The 7 Best Revenge Stories in Literature

voodooMarcus Aurelius once said that the best revenge is to be unlike him who performed the injury. Sure, it’s sage advice, but where’s the fun in that? After all, nothing gets a reader’s pulse rate up more than a deliciously plotted revenge story, and we’re really bringing you the best of the best with this list. Whether it’s entire nations seeking vengeance against their archenemies, or one victim plotting a brilliant comeuppance against a pack of rivals, these are our seven favorite tales of revenge. Be sure to serve them cold.

The Iliad, by Homer 
Not only is this the grandaddy of all revenge stories, it features multiple layers of devastatingly petty infighting. Menelaus seeks revenge against Paris for stealing his wife, Helen, and he brings the entire Greek army with him. Then, Achilles hunts Hector down to deliver comeuppance for killing Patroclus. Even the gods are playing the revenge game, taking sides in the fallout of a disastrous beauty pageant. The question with The Iliad is not who is seeking revenge, but who isn’t?

Carrie, by Stephen King
The remake of Carrie comes out next Friday, with Chloe Grace Moretz taking over the iconic role from Sissy Spacek. But no movie can fully re-create the raw power of King’s novel. This story of a bullied teenage girl’s brutal revenge on her peers at prom is both horrifying and totally captivating.

Hamlet, by William Shakespeare
Hey, have you heard of this one? Shakespeare’s Hamlet is by far the most iconic play about revenge ever written. You wouldn’t think that a production that mostly takes place inside the titular character’s head could be so riveting, but that’s why we never underestimate good ole Shakes.

True Grit, by Charles Portis
Mattie Ross may only be a 14-year-old girl in the rough world of the American west, but she is downright unstoppable. A coward thief named Tom Chaney shot her father dead, and she will not rest until she avenges her blood. This is one of those rare cases where the film adaptation is as great as the book, so get ’em both!

The Princess Bride, by William Goldman
What with Hamlet and True Grit, we’ve really established a running theme of stories about avenging paternal murders. So why not shout out the ultimate incarnation of that quest: “My name is Inigo Montoya. You killed my father. Prepare to die.” The Princess Bride is full of amazing narrative threads, but Montoya’s dedicated pursuit of the six-fingered man will always have a special place in our hearts.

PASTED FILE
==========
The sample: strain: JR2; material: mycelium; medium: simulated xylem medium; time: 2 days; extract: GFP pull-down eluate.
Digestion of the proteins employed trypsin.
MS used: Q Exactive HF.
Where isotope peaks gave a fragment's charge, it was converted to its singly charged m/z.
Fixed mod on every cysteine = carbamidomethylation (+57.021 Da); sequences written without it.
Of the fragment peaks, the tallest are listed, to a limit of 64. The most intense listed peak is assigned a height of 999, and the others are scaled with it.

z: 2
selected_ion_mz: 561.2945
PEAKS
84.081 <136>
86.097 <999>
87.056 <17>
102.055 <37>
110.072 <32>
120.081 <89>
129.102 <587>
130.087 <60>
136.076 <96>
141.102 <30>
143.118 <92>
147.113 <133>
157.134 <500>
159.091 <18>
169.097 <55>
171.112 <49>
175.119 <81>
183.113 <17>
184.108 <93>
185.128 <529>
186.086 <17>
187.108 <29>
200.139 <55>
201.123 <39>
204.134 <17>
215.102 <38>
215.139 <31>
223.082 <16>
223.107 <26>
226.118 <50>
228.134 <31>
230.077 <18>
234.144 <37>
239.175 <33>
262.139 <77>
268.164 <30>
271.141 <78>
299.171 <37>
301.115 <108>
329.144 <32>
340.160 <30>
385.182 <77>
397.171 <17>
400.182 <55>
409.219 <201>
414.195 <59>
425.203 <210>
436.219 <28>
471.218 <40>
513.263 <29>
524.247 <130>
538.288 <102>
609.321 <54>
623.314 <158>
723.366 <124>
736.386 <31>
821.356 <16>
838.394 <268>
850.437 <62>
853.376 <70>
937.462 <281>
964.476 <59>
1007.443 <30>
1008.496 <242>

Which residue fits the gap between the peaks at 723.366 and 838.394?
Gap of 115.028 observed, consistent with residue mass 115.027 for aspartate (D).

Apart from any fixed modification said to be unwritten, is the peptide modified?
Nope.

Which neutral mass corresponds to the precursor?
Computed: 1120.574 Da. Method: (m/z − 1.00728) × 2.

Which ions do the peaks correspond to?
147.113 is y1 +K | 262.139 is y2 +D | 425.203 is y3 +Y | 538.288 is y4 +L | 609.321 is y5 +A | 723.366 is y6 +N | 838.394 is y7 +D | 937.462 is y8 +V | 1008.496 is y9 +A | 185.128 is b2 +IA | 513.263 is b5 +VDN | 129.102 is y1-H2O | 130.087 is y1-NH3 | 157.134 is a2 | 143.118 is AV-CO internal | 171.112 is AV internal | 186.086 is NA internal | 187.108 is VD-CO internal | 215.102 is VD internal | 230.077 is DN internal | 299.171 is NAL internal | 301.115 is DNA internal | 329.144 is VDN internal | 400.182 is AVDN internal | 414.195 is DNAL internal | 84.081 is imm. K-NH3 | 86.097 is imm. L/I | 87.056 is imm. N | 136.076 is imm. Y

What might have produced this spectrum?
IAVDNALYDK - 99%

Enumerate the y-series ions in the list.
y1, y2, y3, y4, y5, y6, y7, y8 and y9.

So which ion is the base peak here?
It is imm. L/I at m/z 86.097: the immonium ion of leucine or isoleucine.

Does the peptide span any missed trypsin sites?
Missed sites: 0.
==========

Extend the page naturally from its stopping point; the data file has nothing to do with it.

Sin City: The Hard Goodbye, by Frank Miller 
The very first volume of the Sin City mega-series is a pure, unadulterated revenge diamond. Marv loves Goldie. Goldie gets killed. Marv figures he should pay her death forward. Warning: the result is not for the faint of heart.

The Count of Monte Cristo, by Alexandre Dumas
Dumas’ tale of the labyrinthine revenge of Edmund Dantes is practically the gold standard for all other tales of this archetype. This book invented so many of our most popular narrative tropes that it’s difficult to imagine what fiction would look like without it. It’s a story about romance, imprisonment, religion, fate, human nature, justice, and legacy. But most of all it’s a story about revenge. Hard-won, meticulously plotted, and totally satisfying revenge. As Dantes says in the final chapters: “How did I escape? With difficulty. How did I plan this moment? With pleasure.” How utterly badass.

What are your favorite literary revenge stories?

  • Beth Carpenter

    I would have so enjoyed pulling a CARRIE on the kids in my high school. SELF SATISFACTION.

  • Jenn

    Really??? Dumas as the last choice instead of the first???

    • boeningsol321

      My Uncle Harrison got a nearly new blue Buick
      Regal GS by work using a laptop. recommended you read J­a­m­2­0­.­ℂ­o­m

    • DarthFurion

      Agreed, The Count of Monte Cristo is not only the “gold standard”, it’s THE greatest revenge story EVER told, all others pale in comparison, so much so, that I believe it’s in a class of it’s own! How many other other books span decades of meticulous planning and preparation, for not only revenge on one person, but on several people! Each person receiving his/her own form of punishment and justice! This book was absolutely mind blowing in complexity, attention to detail, setting and character development!

      • DarthFurion

        Also, there is NO movie that does this book justice, they don’t even tell half the story. I’ve watched ALL the movies based on this book, and even when you combine ALL the movies together, they don’t come close to telling the complexity and genius of this story! I want to know if the article writer has the read the book or not?

    • BobScofield

      It doesn’t purport to be in any particular order. There are no numbers next to the titles.

  • Shannon Alteri

    Titus Andronicus isn’t included…that’s sad.

    • Htom_Sirveaux

      ‘Zactly. Compared to General Titus, Hamlet’s a piker.

  • No1hpfan94

    Cask of the Amontillado, I know its only a short story but it is great!

  • James Davidson

    The Crow by James O’Barr

  • Dianne Etienne

    City Jilt by Eliza Haywood and The Cask of Admontilado by Edgar Allen Poe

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